Australia needs tech skills migration because with artificial intelligence and cybersecurity core components of our digital economy and security, Australian organisations are striving to remain competitive whilst the need for skilled professionals has never been greater. The Government’s commitment to the Tech Council of Australia’s target of reaching 1.2 million tech jobs by 2030 is a strong signal that as a nation we must meet this demand. However, achieving this goal necessitates not only the growth of the local talent pool but also access to international sources of skills.

Nearly half of India’s population is under 25 and it has the same number of 17-year-olds as Australia’s entire population. Its burgeoning young pool of tech talent scattered from Bengaluru’s ‘Electronic City’ to Chennai, Mumbai, Hyderbad and Delhi can play a crucial role in addressing Australia’s skills deficit. GitHub estimates that there are 11.4 million software developers in India, and this number is growing steadily. India’s drive to educate and skill up its youth and its recent changes to regulations for international institutions to set up campuses and work with partners gives Australian institutions a mutually beneficial opportunity to address its skills gap.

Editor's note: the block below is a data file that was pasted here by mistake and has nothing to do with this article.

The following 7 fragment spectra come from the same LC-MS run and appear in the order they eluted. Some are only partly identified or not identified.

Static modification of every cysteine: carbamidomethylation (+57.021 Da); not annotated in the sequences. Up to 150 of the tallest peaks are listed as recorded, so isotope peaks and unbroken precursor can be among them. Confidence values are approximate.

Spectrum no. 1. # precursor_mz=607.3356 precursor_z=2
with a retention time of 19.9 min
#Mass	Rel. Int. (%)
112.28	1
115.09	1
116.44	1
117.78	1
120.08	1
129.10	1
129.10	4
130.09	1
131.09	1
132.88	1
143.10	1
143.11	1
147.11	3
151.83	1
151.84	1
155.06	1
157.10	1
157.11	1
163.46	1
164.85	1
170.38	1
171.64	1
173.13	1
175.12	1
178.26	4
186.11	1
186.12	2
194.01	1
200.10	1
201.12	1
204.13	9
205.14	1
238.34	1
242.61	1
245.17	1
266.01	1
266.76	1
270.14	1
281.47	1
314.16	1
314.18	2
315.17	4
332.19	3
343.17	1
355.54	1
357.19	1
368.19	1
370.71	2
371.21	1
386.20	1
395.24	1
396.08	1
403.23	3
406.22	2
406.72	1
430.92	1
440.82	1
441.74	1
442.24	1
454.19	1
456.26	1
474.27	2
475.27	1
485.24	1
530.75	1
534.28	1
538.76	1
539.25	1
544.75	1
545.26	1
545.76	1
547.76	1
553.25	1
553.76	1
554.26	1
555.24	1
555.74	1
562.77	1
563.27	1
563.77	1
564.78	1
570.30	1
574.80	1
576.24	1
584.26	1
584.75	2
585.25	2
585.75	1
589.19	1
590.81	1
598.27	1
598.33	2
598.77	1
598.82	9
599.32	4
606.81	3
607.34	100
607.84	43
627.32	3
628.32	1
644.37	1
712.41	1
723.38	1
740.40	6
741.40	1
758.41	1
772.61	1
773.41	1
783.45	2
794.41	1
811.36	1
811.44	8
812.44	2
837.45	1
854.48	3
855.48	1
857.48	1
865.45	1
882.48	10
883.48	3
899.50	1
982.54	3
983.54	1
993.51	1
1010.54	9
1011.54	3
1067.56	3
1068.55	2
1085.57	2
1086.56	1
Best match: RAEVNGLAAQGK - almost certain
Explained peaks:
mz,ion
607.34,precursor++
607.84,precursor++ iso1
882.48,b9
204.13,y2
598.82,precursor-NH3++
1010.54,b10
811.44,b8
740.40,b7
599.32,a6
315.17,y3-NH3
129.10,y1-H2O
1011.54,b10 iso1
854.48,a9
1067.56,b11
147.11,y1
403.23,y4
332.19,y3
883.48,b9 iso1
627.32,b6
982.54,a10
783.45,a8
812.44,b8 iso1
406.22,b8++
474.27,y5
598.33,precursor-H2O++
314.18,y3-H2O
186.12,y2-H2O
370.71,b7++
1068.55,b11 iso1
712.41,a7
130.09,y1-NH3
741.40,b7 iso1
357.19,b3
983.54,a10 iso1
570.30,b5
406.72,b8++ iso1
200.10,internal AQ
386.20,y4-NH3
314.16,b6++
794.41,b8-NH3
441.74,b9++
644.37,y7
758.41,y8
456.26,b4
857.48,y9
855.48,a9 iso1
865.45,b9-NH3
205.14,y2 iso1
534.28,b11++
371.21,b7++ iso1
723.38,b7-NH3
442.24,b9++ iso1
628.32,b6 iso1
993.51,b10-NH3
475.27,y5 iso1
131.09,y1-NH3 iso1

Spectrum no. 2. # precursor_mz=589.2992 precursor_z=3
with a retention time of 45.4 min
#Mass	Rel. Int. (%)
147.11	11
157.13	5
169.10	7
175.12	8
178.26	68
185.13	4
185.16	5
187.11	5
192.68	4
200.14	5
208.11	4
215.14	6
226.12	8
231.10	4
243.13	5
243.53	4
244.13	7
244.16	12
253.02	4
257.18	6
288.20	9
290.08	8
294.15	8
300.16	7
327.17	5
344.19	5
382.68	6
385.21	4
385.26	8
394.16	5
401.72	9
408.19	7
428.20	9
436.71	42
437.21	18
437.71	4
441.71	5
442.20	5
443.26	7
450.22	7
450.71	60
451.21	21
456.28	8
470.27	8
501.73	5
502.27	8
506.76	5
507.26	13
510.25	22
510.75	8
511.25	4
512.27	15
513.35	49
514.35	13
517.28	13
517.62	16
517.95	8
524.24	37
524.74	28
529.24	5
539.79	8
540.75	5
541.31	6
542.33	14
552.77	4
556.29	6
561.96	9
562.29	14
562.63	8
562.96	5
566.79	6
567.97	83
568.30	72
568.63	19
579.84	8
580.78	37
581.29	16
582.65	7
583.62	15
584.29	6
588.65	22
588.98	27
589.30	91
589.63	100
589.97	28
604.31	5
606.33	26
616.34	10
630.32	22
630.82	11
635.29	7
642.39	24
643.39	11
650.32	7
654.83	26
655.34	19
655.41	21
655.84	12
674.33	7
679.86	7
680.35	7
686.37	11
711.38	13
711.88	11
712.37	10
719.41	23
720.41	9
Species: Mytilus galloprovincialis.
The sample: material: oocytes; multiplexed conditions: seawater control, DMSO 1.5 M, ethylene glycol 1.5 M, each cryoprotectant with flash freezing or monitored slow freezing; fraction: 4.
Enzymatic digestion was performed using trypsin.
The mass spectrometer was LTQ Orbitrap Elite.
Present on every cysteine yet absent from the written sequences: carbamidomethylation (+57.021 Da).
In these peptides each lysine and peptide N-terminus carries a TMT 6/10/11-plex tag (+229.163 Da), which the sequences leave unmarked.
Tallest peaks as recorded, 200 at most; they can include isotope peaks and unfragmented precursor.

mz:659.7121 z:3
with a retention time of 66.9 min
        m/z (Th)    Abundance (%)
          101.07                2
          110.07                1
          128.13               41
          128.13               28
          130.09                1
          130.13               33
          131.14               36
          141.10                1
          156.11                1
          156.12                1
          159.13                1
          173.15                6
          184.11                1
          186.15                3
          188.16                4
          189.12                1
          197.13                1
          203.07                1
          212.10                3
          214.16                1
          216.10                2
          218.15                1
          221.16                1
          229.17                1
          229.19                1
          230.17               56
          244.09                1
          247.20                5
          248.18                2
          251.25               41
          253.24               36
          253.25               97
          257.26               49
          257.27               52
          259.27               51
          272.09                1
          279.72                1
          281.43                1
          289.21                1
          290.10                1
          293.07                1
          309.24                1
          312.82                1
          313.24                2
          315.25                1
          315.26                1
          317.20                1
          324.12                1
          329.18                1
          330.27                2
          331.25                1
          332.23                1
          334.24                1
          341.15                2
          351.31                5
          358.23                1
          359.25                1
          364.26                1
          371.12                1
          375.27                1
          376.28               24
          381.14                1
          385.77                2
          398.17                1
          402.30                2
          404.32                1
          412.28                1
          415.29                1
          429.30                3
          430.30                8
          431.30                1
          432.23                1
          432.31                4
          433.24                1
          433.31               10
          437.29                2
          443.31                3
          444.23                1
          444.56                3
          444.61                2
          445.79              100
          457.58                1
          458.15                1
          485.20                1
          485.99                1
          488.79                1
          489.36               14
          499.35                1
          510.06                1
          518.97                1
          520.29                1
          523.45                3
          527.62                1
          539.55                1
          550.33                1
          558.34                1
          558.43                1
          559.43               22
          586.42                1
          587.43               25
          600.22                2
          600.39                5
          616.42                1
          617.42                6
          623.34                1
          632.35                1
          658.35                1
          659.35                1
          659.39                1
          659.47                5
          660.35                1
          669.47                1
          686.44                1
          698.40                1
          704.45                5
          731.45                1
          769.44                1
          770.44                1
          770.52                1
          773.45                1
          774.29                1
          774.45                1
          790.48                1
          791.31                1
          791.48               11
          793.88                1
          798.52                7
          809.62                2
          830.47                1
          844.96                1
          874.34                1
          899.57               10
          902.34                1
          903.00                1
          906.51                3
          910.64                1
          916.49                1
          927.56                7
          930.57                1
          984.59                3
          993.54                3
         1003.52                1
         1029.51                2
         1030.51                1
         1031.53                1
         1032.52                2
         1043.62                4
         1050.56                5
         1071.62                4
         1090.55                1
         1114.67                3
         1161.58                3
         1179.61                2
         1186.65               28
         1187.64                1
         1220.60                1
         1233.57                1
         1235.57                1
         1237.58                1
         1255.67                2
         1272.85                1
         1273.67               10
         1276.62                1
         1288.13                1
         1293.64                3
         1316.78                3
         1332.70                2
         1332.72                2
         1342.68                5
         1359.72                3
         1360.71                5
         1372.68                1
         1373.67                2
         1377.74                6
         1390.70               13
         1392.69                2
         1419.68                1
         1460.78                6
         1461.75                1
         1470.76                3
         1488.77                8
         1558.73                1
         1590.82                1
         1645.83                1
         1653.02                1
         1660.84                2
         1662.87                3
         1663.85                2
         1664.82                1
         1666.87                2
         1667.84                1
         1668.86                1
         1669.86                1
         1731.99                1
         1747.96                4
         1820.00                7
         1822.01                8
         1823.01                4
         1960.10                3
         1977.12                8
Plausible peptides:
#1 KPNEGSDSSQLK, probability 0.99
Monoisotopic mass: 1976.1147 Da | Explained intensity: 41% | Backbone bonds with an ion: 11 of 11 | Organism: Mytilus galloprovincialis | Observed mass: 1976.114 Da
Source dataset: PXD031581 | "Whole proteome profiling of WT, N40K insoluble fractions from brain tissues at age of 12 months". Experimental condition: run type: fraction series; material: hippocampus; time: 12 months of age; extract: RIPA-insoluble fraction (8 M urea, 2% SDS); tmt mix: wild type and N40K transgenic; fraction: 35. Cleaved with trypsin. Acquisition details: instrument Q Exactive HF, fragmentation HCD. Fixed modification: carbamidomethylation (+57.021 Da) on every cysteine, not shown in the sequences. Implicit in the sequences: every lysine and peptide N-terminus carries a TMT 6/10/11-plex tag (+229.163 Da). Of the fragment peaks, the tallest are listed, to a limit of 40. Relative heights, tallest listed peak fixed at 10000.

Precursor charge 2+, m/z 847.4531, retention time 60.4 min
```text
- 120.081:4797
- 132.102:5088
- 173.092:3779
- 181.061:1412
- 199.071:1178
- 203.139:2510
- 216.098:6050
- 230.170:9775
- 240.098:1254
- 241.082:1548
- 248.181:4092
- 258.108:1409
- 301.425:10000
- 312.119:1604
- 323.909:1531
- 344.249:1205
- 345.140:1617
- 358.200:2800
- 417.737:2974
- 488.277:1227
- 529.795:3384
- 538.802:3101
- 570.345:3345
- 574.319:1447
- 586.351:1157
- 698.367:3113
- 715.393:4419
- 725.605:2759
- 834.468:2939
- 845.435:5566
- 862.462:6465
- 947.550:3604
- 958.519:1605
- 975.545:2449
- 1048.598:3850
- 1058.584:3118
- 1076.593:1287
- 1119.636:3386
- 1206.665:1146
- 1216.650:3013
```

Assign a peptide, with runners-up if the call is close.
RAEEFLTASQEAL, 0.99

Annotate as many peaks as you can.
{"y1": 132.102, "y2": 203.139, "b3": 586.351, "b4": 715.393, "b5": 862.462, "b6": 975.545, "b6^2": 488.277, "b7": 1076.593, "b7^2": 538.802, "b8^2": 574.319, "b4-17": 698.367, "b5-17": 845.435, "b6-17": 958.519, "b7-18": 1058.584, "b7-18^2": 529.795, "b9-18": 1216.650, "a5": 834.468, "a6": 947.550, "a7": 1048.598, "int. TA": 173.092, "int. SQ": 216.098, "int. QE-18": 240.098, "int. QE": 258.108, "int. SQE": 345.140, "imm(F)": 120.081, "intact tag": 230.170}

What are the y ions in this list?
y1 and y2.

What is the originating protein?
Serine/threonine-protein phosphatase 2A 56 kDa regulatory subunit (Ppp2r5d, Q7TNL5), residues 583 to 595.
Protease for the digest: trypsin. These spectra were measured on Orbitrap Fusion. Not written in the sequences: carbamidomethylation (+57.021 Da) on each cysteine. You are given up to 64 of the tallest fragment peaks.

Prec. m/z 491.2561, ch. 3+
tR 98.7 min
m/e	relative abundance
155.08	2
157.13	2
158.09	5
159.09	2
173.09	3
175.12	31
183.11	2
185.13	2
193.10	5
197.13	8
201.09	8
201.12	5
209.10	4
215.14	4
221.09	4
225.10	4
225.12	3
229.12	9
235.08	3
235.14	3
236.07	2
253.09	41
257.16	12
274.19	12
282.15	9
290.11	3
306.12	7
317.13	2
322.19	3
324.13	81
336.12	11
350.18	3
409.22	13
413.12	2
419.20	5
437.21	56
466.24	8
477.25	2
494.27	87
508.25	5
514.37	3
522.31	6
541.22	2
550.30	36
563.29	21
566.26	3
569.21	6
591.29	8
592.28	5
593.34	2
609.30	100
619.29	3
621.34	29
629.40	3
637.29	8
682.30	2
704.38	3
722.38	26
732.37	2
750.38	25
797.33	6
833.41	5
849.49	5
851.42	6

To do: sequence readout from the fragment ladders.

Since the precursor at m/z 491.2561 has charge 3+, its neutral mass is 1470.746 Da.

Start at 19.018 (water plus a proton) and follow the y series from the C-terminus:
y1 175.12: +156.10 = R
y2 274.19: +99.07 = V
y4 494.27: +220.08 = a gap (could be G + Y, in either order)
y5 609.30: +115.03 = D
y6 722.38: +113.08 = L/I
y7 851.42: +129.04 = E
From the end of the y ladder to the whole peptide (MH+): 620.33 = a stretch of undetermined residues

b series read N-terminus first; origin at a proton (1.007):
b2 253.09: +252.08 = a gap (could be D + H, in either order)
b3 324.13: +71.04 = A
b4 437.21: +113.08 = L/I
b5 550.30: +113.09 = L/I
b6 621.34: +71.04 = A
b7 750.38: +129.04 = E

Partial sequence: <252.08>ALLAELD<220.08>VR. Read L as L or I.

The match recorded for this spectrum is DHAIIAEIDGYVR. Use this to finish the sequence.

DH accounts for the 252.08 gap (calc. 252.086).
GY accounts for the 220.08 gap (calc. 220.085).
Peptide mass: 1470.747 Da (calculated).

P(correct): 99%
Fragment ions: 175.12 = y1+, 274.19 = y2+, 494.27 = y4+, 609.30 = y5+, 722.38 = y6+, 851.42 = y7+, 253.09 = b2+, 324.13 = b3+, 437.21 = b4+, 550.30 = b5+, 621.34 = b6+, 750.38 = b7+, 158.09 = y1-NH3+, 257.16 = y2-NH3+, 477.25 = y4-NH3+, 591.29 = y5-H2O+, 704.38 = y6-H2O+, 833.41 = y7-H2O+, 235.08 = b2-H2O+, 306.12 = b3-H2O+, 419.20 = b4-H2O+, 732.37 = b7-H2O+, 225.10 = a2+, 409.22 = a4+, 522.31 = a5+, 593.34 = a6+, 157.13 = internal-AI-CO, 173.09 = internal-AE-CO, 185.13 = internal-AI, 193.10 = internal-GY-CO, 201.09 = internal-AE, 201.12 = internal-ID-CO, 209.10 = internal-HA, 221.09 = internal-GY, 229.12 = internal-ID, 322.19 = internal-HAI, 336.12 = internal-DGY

However, to capitalise on this potential partnership requires effective mechanisms. Existing initiatives, such as the Australia-India Cyber and Critical Technology Partnership (AICCTP), the Mobility Arrangement for Talented Early-professionals (MATES) scheme, and the Mechanism for the Mutual Recognition of Qualifications between Australia and India are significant initiatives that will help lay the foundation for further collaboration between both countries.

The AICCTP, with a $12.7 million budget, recognises the global importance of emerging technologies such as Artificial Intelligence (AI), next generation telecommunications (5G/6G), quantum computing, synthetic biology, blockchain and big data and Internet of Things (IoT). MATES can serve as a powerful catalyst for the exchange of expertise between the two nations, fostering the mobility of skilled professionals, particularly in crucial areas of renewable energy, mining, engineering, and cutting-edge technologies like FinTech and AgriTech.